Here are my notes on two sessions from Damian Conway: The Conway Channel, and (Re)Developing in Perl 6. My notes are scattershot because it's awfully hard to watch and listen and take notes in a Damian. I wish he'd post his slides, but I understand why he doesn't/can't.

(These notes are extracted from my notes from OSCON 2011. Other topics include API design, PostgreSQL, Jenkins and Cornac.

The Conway Channel

The Conway Channel is Damian Conway's annual discussion of new tools that he's created in the past year.

Regexp::Grammars is all sorts of parsing stuff for Perl 5.10 regexes, and it went entirely over my head.

IO::Prompter is an updated version of IO::Prompt which is pretty cool already. It only works Perl with 5.10+. IO::Prompt makes it easy to prompt the user for input, and the new IO::Prompter adds more options and data validation.

# Get a number
my $n = prompt -num 'Enter a number';
# Get a password with asterisks
my $passwd = prompt 'Enter your password', -echo=>'*';
# Menu with nested options
my $selection
= prompt 'Choose wisely...', -menu => {
wealth => [ 'moderate', 'vast', 'incalculable' ],
health => [ 'hale', 'hearty', 'rude' ],
wisdom => [ 'cosmic', 'folk' ],
}, '>';

Data::Show is like Data::Dumper but also shows helpful debug tips like variable names and origin of the statement. It doesn't try to serialize your output like Data::Dumper does, which is a good thing. Data::Show is now my default data debug tool.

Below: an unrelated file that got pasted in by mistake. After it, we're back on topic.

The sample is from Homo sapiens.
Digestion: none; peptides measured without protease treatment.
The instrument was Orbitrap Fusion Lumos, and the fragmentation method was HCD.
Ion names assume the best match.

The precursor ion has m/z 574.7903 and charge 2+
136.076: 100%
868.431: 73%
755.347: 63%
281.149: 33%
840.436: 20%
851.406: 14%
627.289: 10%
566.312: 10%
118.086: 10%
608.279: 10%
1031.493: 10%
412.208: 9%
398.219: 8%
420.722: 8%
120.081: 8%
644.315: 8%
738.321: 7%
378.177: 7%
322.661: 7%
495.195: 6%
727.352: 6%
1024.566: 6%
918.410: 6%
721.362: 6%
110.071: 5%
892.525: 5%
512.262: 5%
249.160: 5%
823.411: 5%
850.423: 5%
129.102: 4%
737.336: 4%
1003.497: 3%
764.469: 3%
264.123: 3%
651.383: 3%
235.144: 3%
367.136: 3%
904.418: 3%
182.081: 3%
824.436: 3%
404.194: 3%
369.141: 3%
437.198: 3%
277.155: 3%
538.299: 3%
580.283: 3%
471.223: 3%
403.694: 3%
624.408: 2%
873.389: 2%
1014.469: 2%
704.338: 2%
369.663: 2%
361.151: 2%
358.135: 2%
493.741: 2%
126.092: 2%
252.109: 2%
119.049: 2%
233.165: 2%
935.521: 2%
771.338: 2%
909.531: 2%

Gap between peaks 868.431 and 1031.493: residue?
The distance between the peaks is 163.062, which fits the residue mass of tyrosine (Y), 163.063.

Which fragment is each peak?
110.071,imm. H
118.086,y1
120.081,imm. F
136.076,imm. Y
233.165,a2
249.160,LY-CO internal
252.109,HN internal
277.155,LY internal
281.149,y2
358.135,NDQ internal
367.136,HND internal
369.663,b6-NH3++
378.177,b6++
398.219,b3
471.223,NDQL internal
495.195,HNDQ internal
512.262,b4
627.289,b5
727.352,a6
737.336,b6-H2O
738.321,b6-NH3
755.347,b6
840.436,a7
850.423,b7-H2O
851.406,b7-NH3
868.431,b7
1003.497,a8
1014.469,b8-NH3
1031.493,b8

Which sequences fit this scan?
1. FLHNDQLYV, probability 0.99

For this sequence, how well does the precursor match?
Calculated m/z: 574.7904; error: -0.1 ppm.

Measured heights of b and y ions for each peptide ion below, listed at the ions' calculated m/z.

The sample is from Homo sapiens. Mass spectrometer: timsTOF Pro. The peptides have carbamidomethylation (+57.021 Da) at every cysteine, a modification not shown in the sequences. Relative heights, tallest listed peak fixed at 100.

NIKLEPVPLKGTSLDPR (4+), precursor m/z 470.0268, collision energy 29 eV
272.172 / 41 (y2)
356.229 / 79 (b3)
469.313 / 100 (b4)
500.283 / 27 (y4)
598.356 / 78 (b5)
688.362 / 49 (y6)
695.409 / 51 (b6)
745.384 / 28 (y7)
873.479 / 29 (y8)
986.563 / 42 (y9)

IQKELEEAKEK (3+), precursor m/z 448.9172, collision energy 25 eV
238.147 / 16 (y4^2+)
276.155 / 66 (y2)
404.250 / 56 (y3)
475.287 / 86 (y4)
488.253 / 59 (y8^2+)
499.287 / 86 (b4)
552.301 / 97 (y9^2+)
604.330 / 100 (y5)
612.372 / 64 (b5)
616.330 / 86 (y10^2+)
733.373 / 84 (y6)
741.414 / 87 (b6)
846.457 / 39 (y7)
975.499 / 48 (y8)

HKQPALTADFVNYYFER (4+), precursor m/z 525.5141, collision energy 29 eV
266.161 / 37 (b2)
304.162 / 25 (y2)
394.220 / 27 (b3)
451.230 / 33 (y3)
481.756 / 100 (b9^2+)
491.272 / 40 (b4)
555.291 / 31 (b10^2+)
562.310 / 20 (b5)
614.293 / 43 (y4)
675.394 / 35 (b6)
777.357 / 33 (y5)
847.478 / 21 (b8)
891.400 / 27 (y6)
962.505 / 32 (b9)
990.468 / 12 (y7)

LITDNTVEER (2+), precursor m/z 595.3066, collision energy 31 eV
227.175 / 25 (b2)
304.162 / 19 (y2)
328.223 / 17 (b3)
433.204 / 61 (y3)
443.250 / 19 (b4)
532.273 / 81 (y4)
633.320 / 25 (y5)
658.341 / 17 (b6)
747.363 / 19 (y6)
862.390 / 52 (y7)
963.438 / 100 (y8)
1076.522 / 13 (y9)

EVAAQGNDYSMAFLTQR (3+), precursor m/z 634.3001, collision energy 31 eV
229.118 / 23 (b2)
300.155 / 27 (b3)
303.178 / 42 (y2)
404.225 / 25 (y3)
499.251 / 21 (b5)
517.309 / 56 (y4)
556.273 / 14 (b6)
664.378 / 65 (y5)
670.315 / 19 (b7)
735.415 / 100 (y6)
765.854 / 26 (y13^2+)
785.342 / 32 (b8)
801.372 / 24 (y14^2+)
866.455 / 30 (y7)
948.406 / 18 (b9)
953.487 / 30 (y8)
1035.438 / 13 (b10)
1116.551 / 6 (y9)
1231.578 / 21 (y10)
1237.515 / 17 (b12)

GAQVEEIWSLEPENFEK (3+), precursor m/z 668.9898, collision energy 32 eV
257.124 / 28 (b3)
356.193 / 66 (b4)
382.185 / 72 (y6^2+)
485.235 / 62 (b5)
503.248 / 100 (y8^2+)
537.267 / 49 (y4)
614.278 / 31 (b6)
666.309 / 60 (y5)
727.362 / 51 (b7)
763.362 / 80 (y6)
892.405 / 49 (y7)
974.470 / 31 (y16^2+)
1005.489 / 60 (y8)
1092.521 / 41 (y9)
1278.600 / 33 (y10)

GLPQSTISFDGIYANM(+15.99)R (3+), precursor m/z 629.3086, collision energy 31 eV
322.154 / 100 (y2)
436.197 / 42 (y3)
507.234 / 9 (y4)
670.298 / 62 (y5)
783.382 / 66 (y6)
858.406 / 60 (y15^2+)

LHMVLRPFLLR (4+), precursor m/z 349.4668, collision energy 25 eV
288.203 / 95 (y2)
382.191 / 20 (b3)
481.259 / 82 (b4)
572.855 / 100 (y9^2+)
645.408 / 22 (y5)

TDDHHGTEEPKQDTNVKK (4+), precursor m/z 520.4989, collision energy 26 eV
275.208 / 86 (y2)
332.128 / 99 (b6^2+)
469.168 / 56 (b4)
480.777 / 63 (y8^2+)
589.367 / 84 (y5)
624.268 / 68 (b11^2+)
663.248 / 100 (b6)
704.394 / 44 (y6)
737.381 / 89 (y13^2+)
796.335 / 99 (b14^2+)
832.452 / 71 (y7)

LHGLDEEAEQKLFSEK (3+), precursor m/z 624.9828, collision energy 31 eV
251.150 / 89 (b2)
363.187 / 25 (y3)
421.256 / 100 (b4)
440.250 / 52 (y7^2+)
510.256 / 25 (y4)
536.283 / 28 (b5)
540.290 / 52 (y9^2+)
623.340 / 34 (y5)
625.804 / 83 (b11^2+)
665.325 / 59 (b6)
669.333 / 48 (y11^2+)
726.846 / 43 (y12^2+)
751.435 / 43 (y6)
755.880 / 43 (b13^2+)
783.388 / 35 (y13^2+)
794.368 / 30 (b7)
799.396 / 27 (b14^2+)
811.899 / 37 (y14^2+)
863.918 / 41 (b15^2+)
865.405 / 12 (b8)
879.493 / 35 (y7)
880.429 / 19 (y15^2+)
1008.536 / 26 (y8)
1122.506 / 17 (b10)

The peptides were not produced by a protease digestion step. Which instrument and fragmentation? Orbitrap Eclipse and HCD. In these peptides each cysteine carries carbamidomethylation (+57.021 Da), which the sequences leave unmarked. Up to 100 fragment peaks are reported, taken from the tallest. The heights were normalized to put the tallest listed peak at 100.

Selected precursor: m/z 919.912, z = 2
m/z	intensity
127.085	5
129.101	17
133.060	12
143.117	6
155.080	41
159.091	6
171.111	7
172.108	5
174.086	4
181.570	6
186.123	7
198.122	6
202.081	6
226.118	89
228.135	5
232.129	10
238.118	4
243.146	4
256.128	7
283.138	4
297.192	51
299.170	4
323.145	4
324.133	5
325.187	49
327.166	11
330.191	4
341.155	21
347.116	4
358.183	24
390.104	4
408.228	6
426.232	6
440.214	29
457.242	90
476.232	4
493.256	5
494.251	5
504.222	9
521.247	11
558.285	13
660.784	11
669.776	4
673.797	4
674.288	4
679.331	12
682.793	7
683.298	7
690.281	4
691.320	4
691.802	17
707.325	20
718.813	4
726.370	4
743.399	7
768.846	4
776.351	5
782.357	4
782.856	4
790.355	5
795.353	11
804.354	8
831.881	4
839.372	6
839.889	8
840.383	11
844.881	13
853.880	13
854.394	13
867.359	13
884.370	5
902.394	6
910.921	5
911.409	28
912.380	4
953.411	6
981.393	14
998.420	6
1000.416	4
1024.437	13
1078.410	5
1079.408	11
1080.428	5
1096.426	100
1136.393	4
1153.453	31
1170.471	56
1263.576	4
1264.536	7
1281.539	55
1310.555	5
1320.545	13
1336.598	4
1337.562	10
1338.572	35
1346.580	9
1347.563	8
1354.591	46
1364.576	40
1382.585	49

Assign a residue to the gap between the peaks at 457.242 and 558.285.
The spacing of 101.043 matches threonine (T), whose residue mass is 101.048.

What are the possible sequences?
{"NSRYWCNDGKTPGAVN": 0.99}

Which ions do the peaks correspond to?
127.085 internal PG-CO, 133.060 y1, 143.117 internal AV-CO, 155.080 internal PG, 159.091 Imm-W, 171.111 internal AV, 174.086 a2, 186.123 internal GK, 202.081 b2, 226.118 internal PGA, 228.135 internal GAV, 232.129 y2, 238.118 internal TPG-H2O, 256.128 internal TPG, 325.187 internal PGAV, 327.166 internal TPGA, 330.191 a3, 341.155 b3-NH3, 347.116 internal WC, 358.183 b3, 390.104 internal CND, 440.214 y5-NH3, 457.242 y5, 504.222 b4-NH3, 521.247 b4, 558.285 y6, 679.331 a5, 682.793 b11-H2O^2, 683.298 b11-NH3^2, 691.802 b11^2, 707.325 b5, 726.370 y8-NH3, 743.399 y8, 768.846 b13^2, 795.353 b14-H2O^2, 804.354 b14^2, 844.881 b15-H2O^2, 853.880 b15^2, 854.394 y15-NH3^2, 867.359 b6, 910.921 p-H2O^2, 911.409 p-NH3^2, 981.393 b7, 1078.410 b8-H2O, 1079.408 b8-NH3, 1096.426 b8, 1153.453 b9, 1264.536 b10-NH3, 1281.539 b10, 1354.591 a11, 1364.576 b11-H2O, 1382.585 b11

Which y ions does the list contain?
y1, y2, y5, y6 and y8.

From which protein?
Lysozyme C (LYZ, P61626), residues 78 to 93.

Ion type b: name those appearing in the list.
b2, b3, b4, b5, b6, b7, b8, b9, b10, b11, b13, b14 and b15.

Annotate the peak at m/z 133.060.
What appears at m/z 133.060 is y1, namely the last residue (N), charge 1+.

my $person = {
name => 'Quinn',
preferred_games => {
wii => 'Mario Party 8',
board => 'Life: Spongebob Squarepants Edition',
aliases => [ 'Shmoo', 'Monkeybutt' ],
greeter => sub { my $name = shift; say "Hello $name" },
show $person;
======(  $person  )====================[ '', line 20 ]======
aliases => ["Shmoo", "Monkeybutt"],
greeter => sub { ... },
name => "Quinn",
preferred_games => {
board => "Life: Spongebob Squarepants Edition",
wii => "Mario Party 8",
Acme::Crap is a joke module that adds a crap function that also lets you use exclamation points to show severity of the error.
use Acme::Crap;
crap    'This broke';
crap!   'This other thing broke';
crap!!  'A third thing broke';
crap!!! 'A four thing broke';
This broke at line 10
This other thing broke! at line 11
A Third Thing Broke!! at line 12
A FOUR THING BROKE!!! at line 13

As with most of Damian's joke modules, you're not likely to use this in a real program, but to learn from how it works internally. In Acme::Crap's case, the lesson is in overloading the ! operator.

(Re)Developing Perl 5 Modules in Perl 6

Perl isn't a programming language. It's a life support system for CPAN.

Damian ported some of his Perl 5 modules to Perl 6 as a learning exercise.


Makes a block of code not get executed, so it gets syntax checked but not run.

# Usage example
use Acme::Don't;
don't { blah(); blah(); blah();

Perl 6 implementation

module Acme::Don't;
use v6;
sub don't (&) is export {}


  • No homonyms in Perl 6
  • No cargo-cult vestigials
  • Fewer implicit behaviours
  • A little more typing required
  • Still obviously Perlish


Modifies files in place.

  • Parameter lists really help
  • Smarter open() helps too
  • Roles let you mix in behviours
  • A lot less typing required
  • Mainly because of better builtins


  • Perl 6's macros kick source filters' butt
  • Mutate grammar, not source
  • Still room for cleverness
  • No Perl 6 implementation yet has full macro support
  • No Perl 6 implementation yet has STD grammar

Perl 6 is solid enough now. Start thinking about porting modules.